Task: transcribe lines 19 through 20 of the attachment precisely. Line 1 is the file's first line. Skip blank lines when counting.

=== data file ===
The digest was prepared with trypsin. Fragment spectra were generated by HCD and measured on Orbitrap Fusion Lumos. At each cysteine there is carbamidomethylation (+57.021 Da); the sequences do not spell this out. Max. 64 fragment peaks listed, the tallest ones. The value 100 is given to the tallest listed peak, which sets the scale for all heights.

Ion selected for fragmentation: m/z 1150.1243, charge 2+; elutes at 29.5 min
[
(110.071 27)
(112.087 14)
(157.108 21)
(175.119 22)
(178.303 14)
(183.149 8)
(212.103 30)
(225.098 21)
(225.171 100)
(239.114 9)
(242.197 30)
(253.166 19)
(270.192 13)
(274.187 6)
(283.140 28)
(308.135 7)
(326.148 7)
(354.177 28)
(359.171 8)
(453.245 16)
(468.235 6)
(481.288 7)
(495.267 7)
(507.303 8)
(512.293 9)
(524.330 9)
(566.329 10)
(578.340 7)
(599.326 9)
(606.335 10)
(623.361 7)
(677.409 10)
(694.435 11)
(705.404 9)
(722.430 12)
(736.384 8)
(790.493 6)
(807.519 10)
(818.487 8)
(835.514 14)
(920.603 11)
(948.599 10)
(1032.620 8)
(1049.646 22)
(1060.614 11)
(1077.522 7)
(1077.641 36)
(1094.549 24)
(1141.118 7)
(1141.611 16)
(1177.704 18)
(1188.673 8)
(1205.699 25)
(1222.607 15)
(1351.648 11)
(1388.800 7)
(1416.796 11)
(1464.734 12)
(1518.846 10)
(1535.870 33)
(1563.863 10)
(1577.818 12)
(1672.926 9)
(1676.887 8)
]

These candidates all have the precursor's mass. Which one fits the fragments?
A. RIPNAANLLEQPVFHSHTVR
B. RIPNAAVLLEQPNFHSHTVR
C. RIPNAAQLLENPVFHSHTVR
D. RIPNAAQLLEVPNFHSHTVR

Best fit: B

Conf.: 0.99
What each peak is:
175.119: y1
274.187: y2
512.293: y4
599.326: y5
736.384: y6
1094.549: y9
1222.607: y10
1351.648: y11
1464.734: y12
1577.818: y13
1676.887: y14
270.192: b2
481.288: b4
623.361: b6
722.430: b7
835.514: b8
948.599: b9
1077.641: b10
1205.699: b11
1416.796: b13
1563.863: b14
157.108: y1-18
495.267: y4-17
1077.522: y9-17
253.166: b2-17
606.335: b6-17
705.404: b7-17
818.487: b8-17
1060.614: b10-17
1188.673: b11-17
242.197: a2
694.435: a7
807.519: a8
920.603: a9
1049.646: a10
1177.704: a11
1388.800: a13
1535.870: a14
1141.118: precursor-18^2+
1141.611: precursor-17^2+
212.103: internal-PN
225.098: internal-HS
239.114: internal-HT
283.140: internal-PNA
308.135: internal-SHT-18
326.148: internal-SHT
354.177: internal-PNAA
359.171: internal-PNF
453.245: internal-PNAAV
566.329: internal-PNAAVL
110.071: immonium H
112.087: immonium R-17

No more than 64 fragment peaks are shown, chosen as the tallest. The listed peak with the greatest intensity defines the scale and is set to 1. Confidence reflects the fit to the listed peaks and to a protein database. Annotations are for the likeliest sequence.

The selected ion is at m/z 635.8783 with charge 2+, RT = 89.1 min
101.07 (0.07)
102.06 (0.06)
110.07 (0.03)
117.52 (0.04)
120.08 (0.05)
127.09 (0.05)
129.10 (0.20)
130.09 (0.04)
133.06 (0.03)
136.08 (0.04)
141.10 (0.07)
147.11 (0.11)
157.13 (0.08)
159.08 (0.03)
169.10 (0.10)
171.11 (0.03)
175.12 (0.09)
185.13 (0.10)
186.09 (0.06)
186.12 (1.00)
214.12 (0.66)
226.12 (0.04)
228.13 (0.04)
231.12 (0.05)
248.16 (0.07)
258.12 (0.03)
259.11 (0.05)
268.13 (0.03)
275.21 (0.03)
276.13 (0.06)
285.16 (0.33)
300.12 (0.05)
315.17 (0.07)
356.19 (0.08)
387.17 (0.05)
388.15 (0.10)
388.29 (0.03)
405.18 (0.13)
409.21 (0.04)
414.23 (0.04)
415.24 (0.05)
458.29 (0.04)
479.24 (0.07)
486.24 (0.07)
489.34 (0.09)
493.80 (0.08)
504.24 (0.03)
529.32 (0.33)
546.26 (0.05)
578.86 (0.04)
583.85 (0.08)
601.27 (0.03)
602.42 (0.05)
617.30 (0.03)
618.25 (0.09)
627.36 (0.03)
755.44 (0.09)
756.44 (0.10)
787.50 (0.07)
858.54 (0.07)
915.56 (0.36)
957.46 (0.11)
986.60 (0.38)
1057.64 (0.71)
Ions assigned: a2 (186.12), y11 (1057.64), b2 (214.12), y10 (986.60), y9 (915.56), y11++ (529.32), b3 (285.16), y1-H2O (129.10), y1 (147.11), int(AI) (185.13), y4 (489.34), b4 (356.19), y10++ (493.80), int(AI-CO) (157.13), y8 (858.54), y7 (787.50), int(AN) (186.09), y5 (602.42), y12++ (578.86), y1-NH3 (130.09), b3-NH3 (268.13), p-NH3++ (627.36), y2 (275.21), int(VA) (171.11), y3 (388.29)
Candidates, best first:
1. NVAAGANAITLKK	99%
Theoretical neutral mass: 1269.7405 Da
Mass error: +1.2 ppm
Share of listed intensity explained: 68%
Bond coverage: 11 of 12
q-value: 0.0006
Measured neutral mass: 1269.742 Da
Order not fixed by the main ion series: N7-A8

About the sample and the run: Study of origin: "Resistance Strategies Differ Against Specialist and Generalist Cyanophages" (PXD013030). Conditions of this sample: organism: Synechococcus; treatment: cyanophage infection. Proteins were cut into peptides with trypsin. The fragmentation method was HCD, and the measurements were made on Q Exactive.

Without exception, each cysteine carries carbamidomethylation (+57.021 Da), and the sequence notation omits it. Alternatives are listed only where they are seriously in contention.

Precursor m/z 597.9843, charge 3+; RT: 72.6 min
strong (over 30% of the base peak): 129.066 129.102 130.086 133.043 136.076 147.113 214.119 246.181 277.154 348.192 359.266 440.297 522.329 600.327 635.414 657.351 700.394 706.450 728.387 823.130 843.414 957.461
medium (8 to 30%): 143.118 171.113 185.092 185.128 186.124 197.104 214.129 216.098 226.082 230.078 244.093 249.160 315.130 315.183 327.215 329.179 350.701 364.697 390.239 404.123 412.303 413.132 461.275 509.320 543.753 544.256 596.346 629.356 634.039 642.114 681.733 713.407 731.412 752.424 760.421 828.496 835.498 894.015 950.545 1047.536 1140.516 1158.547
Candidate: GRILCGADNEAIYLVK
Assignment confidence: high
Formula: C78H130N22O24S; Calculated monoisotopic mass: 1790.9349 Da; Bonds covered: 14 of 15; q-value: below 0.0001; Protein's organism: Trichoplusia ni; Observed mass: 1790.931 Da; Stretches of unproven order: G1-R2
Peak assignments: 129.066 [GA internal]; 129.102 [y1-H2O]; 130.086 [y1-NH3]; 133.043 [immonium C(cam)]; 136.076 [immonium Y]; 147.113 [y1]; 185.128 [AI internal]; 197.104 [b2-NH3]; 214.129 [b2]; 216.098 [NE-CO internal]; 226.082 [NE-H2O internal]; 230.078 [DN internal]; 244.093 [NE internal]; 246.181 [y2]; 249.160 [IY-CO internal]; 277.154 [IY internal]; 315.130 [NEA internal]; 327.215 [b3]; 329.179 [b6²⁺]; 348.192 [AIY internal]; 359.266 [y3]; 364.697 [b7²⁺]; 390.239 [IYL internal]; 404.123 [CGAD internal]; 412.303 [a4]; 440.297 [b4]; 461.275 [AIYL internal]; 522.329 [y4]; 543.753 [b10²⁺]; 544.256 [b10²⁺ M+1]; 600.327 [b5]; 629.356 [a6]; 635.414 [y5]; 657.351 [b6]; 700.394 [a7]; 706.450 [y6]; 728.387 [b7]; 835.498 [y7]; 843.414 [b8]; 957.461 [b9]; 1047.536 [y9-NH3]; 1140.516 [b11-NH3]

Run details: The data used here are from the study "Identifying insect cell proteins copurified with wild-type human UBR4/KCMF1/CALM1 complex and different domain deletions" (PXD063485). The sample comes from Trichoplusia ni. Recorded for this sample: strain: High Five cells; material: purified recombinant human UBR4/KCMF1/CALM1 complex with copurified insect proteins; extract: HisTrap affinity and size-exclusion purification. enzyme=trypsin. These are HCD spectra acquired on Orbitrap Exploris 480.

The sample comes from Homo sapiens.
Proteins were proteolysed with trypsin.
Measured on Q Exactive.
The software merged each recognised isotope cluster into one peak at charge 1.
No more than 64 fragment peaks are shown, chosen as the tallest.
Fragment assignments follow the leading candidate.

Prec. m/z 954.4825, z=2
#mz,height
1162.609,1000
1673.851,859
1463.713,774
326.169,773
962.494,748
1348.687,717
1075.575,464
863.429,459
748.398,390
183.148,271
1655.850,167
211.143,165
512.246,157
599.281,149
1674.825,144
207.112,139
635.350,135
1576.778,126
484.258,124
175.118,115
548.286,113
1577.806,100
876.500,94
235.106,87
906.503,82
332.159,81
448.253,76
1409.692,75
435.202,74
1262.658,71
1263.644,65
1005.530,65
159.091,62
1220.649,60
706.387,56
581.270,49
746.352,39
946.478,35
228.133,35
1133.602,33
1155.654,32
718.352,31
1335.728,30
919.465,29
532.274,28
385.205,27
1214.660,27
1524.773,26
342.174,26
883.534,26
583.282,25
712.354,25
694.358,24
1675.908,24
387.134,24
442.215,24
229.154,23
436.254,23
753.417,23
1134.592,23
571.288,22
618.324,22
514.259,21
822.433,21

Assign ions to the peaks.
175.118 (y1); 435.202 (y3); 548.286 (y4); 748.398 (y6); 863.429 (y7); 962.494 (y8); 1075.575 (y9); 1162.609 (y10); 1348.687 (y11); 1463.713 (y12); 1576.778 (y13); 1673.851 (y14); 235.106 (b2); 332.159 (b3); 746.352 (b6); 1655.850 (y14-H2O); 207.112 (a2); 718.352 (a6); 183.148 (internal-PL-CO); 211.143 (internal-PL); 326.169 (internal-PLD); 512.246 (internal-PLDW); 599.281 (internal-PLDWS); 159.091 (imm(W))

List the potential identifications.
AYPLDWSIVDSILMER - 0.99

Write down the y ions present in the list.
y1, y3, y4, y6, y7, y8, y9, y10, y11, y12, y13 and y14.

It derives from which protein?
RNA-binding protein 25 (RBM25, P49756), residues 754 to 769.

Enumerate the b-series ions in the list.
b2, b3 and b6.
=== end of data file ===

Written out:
(308.135 7)
(326.148 7)